Financial services companies are not quite amenable to a discounted cash flow analysis, because there is no wall separating operating and financial assets.
In such cases, it is difficult to figure out an ROIC, because “IC” in this context is a nebulous concept. This problem pops up in one form or another, when one attempts to do a firm level valuation (debt + equity). For example the sales/capital ratio which is handy in modeling reinvestment for growth is not particularly meaningful.
One way out of this quandary is to focus on equity (from Damodaran), and use a (potential) dividend discount model based on the Gordon growth model.
Let us define the relevant terms.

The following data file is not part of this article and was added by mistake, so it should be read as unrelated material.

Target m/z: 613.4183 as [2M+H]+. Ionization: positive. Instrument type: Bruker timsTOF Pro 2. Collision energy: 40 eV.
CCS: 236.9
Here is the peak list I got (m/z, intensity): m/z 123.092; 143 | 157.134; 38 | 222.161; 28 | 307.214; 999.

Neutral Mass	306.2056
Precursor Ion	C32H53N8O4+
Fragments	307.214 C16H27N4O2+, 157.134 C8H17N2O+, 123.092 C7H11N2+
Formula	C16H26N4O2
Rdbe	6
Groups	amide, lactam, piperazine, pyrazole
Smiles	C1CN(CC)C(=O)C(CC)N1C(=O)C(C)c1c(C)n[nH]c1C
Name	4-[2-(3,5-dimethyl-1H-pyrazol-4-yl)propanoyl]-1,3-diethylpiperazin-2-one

BV = book value of equity ROE = return on equity COE = cost of equity nNI = normalized net income for next year = ROE * BV g = stable earnings growth into perpetuity
The amount of free cash is determined by the g and ROE. This free cash can be distributed as a potential dividend. The payout ratio of this “free cash dividend” is
p = dividend payout ratio = (1 - g/ROE)
As a reality check, it is useful to compare the historical payout ratio to this value of “p”. One might have to account for all forms of cash return including dividends and buybacks while doing this.
Thus, the value of the equity is:
Equity IV = nNI * p/(COE - g)
Of course, if it makes sense, then the future can be split into explicit stages in which variables vary with time before settling into their terminal values.